BACKGROUND. It is widely acknowledged that academic medical centers (AMCs) must be committed to appropriate resource use and to the clinical evaluation research needed to accomplish this goal. The authors report the results of a national survey and series of site visits to further elucidate the role of centralized mechanisms for evaluating clinical practice, called clinical evaluation units (CEUs). A CEU is characterized by a separate operating unit with a physician director on at least a half-time basis complemented by data analysts, information system specialists, or other technical staff. METHOD. In April 1993, the authors mailed a survey instrument to the 60 hospitals that were members of the University Hospital Consortium (UHC) and to 28 non-UHC teaching hospitals. After four follow-up mailings and telephone reminders, a 69% response rate (61 responses) was achieved. The survey instrument highlighted areas such as the environment in which the hospitals operated, the structure and organization of clinical evaluation, the process of how these activities were carried out, and the outcomes from the CEUs. RESULTS. Twenty-two respondents had centralized mechanisms that met the authors' definition of a CEU. Support for most CEUs came from hospital administrations and not from medical school deans. An alternative structure emerged from the analysis: 18 respondents indicated that they did not have CEUs but that clinical evaluation activities were integrated into the medical staff hierarchy and dispersed throughout departments that reported to a physician executive. CONCLUSION. The discipline of clinical evaluation is in its infancy in teaching institutions. Many AMCs do not have a coordinated program of clinical evaluation; others are just starting. Clinical evaluation must become integrated into medical education and hospital operations to serve as one aspect of academic medicine's response to health care reform.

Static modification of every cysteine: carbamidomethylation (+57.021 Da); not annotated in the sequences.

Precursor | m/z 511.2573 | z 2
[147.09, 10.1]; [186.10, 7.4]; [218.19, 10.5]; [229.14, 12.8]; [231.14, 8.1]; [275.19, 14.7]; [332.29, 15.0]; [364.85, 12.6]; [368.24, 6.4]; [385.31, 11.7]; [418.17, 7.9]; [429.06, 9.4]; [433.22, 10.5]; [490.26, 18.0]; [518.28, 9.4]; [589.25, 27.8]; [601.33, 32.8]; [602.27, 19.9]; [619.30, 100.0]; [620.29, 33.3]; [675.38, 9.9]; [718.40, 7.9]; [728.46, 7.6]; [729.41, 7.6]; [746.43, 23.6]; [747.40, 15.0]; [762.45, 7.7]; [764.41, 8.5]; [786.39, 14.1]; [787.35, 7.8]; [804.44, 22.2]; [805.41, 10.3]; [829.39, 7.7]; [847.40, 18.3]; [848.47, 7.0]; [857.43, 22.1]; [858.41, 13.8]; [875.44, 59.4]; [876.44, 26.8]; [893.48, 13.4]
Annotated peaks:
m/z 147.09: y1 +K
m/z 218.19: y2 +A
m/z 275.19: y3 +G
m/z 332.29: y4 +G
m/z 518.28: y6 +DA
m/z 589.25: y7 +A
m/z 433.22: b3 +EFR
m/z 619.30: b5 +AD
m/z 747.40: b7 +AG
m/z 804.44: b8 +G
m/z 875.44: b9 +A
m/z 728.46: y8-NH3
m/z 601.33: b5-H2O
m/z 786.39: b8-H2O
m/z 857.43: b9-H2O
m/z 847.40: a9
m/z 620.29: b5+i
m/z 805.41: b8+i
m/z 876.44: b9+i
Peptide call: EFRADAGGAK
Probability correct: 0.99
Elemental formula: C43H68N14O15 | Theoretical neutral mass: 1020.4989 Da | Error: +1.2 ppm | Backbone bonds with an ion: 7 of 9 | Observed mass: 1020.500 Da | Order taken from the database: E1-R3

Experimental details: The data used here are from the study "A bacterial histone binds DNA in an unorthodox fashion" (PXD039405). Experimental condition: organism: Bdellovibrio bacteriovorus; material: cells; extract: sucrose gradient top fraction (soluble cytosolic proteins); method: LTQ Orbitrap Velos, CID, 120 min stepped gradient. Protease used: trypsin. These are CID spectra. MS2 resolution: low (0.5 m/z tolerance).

(C) 1995 Association of American Medical Colleges